Engineering Fundamentals of Energy Efficiency
Cullen, Jonathan M.
Allwood, Julian M.
University of Cambridge
Department of Engineering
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Cullen, J. M. (2010). Engineering Fundamentals of Energy Efficiency (doctoral thesis).
Using energy more efficiently is essential if carbon emissions are to be reduced. According to the International Energy Agency (IEA), energy efficiency improvements represent the largest and least costly savings in carbon emissions, even when compared with renewables, nuclear power and carbon capture and storage. Yet, how should future priorities be directed? Should efforts be focused on light bulbs or diesel engines, insulating houses or improving coal-fired power stations? Previous attempts to assess energy efficiency options provide a useful snapshot for directing short-term responses, but are limited to only known technologies developed under current economic conditions. Tomorrow's economic drivers are not easy to forecast, and new technical solutions often present in a disruptive manner. Fortunately, the theoretical and practical efficiency limits do not vary with time, allowing the uncertainty of economic forecasts to be avoided and the potential of yet to be discovered efficient designs to be captured. This research aims to provide a rational basis for assessing all future developments in energy efficiency. The global fow of energy through technical devices is traced from fuels to final services, and presented as an energy map to convey visually the scale of energy use. An important distinction is made between conversion devices, which upgrade energy into more useable forms, and passive systems, from which energy is lost as low temperature heat, in exchange for final services. Theoretical efficiency limits are calculated for conversion devices using exergy analysis, and show a 89% potential reduction in energy use. Efforts should be focused on improving the efficiency of, in relative order: biomass burners, refrigeration systems, gas burners and petrol engines. For passive systems, practical utilisation limits are calculated based on engineering models, and demonstrate energy savings of 73% are achievable. Significant gains are found in technical solutions that increase the thermal insulation of building fabrics and reduce the mass of vehicles. The result of this work is a consistent basis for comparing efficiency options, that can enable future technical research and energy policy to be directed towards the actions that will make the most difference.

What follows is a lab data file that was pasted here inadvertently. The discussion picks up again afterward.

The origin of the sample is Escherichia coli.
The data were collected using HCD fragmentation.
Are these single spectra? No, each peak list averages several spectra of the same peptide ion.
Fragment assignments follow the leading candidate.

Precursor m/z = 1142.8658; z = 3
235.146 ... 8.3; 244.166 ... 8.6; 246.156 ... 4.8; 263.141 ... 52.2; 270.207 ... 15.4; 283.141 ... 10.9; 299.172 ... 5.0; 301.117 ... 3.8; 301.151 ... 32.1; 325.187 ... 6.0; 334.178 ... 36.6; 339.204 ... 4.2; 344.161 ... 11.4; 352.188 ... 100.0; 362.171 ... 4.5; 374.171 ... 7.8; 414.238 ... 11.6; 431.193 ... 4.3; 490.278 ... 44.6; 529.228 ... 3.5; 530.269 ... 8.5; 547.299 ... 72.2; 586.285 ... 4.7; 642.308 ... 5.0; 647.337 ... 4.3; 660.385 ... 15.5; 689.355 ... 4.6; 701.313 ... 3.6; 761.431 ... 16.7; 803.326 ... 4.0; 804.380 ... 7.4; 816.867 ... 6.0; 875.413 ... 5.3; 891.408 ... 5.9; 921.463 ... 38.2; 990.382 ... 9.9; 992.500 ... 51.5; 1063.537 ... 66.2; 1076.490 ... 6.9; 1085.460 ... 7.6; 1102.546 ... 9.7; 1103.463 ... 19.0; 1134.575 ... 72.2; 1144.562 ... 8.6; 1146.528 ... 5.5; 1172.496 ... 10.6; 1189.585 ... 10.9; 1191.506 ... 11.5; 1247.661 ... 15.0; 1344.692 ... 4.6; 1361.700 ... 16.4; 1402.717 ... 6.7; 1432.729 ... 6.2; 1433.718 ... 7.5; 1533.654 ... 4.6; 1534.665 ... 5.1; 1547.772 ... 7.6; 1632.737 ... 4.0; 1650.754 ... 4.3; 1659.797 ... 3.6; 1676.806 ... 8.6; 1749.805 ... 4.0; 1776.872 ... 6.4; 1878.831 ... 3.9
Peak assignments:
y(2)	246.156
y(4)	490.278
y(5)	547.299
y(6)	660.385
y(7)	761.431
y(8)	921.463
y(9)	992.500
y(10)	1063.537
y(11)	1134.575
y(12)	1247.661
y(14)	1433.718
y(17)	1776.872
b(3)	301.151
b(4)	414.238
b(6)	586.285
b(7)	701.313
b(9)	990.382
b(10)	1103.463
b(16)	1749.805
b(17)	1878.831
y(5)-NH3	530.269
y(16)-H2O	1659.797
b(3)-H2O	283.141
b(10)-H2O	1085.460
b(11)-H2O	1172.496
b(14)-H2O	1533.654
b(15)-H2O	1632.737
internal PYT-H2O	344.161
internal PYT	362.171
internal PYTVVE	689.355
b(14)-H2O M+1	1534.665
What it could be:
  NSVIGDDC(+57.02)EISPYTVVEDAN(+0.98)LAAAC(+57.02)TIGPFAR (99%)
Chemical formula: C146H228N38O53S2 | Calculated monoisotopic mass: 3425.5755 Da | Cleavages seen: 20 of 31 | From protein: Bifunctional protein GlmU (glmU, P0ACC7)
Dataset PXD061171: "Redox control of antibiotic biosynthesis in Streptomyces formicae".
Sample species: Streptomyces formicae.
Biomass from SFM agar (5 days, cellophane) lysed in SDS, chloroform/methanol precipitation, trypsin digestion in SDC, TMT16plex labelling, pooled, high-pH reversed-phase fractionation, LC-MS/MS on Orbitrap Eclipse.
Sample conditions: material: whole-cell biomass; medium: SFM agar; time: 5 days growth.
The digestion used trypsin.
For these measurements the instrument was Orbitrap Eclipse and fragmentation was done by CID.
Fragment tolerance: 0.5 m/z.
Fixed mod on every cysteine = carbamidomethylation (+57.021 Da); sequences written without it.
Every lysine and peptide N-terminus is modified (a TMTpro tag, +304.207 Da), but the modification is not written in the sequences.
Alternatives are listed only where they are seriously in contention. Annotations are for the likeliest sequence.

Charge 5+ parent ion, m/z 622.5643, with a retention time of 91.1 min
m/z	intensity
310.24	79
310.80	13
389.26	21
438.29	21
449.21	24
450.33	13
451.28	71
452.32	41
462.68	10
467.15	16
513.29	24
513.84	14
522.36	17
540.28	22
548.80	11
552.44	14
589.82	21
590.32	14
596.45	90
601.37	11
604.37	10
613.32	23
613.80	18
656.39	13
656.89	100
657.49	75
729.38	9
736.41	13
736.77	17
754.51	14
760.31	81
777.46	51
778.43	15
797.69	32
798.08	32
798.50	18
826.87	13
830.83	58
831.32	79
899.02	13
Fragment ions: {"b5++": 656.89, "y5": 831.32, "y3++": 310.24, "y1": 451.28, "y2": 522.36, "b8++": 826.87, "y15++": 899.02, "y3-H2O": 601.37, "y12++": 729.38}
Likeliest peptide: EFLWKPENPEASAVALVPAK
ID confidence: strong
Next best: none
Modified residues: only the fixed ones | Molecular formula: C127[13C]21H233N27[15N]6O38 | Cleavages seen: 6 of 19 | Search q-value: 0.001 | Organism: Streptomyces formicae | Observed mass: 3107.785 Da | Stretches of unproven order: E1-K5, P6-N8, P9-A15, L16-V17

Efficiency, Exergy, Sankey diagram, Climate change
The work was supported by the Overseas Research Scheme, the Cambridge Commonwealth Trust, the C.T. Taylor Fund and the Clare Hall bursary scheme.
This record's URL: http://www.dspace.cam.ac.uk/handle/1810/225127